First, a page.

Topic 4: Death and Mortality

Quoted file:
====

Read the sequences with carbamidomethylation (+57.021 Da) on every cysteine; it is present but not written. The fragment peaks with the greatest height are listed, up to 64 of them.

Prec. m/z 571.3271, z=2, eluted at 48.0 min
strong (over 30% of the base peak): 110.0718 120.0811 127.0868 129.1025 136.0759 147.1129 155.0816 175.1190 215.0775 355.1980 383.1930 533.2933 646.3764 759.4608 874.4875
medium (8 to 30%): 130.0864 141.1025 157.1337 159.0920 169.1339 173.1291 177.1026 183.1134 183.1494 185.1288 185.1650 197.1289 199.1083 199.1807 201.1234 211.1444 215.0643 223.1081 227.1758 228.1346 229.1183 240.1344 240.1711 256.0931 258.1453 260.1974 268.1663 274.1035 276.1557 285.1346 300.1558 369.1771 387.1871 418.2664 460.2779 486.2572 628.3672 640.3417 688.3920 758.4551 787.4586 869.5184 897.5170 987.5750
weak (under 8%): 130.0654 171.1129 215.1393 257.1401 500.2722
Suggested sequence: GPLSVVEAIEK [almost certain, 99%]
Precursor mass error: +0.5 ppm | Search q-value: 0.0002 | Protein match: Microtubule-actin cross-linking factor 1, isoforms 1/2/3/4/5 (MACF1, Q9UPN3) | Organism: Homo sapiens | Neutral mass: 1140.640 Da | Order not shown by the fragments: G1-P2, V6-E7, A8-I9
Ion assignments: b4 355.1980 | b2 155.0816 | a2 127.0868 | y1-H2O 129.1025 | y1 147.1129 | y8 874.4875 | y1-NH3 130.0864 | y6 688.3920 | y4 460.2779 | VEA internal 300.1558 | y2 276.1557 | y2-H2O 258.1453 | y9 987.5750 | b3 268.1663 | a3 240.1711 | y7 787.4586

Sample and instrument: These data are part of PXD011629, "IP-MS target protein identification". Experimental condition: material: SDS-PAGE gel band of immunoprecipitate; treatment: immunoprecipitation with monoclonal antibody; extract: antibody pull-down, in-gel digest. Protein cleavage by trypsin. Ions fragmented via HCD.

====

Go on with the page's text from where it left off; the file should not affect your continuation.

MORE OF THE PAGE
In Samuel Beckett’s Waiting for Godot, Beckett seeks to explore the topic of death and mortality. Death is something that is not taken very seriously in the play as Vladimir and Estragon constantly undermine the severity and gravity of it. This is evidenced when they are trying to figure out what to do and Estragon suggests that they hang themselves, to which Vladimir replies “Hmm. It’d give us an erection,” and Estragon excitedly responds “An erection!…Let’s hang ourselves immediately!” (1.231-236). The characters lack an understanding of the consequences of death and do not seem to be able to fathom the seriousness that comes with it. Estragon talks about death further in the play when he says “the best thing to do would be to kill me, like the other,” and then when Vladimir asks “what other?” Estragon replies “billions of others,” causing Vladimir to say “to every man his little cross. Till he dies. And is forgotten” (2.136-140). While most people fear death, Estragon seems to find comfort in it, calling it the ‘best thing.’ Meanwhile, Vladimir seems to have a greater comprehension of the sadness associated with death as he sadly speaks of passing away and being forgotten. While Estragon appears to value life very little and is indifferent towards death, Vladimir seeks to find meaning in his own life.  This is apparent after Pozzo asks him for help, causing Vladimir to go into a short speech about action, saying